- Merck & Co. has licensed two neurodegenerative disease drugs from privately held Yumanity Therapeutics, a startup co-founded six years ago by ex-Onyx Pharmaceuticals CEO Tony Coles and decorated researcher Susan Lindquist, who died in 2016.
- Yumanity could get as much as $500 million from Merck, including an unspecified upfront payment, through the deal. Merck is also investing in a Series C funding round for the biotech.
- Merck is best known for its work in cancer, infectious disease and diabetes. But neuroscience remains an area of interest for Merck, even as it has pared back its investment in the field.
Merck's top-selling products are the cancer immunotherapy Keytruda, the diabetes medicine Januvia and the HPV vaccine Gardasil, which collectively generated about 43% of its $46 billion in sales last year.
The company has kept an eye on neuroscience, a field in which it is notoriously difficult to successfully develop drugs. Biological mystery and confounding placebo effects in human trials have waylaid even the most promising candidates, something Merck experienced firsthand in 2017 when its Alzheimer's pill verubecestat failed a Phase 3 study.
Merck has kept its research footprint in neuroscience small, however. In 2015, for instance, the drugmaker sold its migraine drug research to Allergan, work that led to an approved migraine medicine, Ubrelvy, now owned by AbbVie. Merck only has one marketed neuroscience drug, the insomnia treatment Belsomra, and just one other program, for schizophrenia, in human trials.
The company has instead turned to deals to keep its neuroscience options open. A $576 million buyout of San Diego biotech Calporta Therapeutics last year gave it technology to develop potential medicines for Alzheimer's, Parkinson's and ALS. An alliance with Almac Discovery was also focused on research that could yield neurodegenerative drugs. Now it's adding two more programs through a deal with Yumanity.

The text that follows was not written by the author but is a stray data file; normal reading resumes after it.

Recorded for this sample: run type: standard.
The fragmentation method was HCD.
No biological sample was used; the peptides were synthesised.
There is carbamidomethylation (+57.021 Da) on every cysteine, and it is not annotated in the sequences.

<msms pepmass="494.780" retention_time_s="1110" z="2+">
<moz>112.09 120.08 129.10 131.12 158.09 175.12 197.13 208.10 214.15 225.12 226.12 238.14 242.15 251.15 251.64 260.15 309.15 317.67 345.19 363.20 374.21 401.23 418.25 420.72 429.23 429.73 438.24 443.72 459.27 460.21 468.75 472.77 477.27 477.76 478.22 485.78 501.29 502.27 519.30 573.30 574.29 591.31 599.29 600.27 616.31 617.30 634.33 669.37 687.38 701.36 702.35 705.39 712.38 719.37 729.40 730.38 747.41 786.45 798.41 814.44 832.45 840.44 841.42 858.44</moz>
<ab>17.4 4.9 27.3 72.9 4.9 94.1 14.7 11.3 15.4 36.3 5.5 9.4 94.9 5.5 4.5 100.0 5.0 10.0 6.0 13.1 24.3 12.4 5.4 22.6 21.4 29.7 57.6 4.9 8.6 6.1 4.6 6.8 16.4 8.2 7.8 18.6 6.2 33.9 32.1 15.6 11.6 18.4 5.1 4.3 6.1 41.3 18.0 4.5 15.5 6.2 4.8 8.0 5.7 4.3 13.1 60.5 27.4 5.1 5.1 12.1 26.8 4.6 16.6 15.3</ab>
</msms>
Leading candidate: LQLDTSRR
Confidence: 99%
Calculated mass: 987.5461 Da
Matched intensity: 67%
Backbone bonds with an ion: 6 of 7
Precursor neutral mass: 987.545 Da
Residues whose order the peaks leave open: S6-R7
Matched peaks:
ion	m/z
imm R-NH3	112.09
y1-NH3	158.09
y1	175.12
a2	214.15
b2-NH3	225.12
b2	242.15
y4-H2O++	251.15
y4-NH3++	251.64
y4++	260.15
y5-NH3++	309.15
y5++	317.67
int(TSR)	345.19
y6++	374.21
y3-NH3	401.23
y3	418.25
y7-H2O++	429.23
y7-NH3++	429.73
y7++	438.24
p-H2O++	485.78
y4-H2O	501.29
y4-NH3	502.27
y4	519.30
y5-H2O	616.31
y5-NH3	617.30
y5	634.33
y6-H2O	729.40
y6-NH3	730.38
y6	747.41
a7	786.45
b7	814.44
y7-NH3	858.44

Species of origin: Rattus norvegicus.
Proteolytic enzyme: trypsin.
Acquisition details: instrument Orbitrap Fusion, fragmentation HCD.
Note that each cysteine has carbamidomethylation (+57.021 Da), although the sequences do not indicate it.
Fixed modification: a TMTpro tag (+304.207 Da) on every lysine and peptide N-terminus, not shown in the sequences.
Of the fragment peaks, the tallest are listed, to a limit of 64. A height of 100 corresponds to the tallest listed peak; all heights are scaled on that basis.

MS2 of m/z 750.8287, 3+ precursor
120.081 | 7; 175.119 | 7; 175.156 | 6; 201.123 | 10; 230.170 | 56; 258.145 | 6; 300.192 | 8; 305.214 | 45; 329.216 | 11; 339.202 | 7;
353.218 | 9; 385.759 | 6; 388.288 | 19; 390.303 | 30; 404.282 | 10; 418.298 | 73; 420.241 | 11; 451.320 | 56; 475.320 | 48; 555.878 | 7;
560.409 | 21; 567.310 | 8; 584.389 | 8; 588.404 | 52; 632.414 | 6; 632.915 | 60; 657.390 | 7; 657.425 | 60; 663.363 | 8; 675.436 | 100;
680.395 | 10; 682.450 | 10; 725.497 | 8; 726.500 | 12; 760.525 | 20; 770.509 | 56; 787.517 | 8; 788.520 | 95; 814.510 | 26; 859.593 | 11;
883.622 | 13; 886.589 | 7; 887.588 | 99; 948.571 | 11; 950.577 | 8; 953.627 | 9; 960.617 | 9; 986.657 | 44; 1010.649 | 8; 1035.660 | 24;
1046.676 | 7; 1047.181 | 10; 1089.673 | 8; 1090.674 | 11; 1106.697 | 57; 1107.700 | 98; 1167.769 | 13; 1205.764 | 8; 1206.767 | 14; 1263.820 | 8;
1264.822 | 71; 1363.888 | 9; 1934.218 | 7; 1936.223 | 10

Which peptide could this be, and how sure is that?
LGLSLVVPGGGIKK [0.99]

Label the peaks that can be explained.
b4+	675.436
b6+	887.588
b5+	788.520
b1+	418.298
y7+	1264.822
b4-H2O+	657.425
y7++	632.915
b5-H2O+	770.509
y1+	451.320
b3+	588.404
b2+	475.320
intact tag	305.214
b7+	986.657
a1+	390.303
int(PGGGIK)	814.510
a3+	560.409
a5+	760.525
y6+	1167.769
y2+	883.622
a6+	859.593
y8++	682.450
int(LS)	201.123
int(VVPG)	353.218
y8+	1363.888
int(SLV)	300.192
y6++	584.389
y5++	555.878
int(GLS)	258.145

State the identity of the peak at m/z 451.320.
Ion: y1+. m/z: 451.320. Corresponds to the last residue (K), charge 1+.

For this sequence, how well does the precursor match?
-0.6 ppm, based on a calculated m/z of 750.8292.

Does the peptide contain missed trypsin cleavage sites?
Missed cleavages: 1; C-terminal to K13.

The alliance is the first with a large drugmaker for Yumanity. The company launched in 2014 based on the work of Susan Lindquist, a National Medal of Science winner who founded FoldRx, which Pfizer acquired in 2010. As with FoldRx, Yumanity's research centers around misfolded proteins, Lindquist's expertise.
The company uses genetically modified yeast and human neurons to probe for biological markers of neurodegenerative diseases like Alzheimer's and Parkinson's. The idea is this type of drug screening might reveal more reliable ways to successfully develop treatments.
Yumanity was originally led by Tony Coles, who sold Onyx Pharmaceuticals to Amgen for $10 billion. Lindquist and Coles bootstrapped Yumanity for a few years before getting the backing of Fidelity and others in 2016, the year Lindquist passed away.
In 2019, Coles became Yumanity's executive chairman and the CEO of a different neuroscience startup, Cerevel Therapeutics. Coles handed the reins at Yumanity to another former Onyx executive, Richard Peters, but remains Yumanity's chairman.
Yumanity began its first human trial last year, testing a Parkinson's drug called YTX-7739. Another drug, for Lewy body dementia, could start a Phase 1 trial next year.
The Merck partnership doesn't include either of those drugs, and is instead based on early research programs for amyotrophic lateral sclerosis, or ALS, and frontotemporal dementia. Merck and Yumanity will team up on preclinical research, though the big drugmaker will take the lead if any programs advance to clinical trials.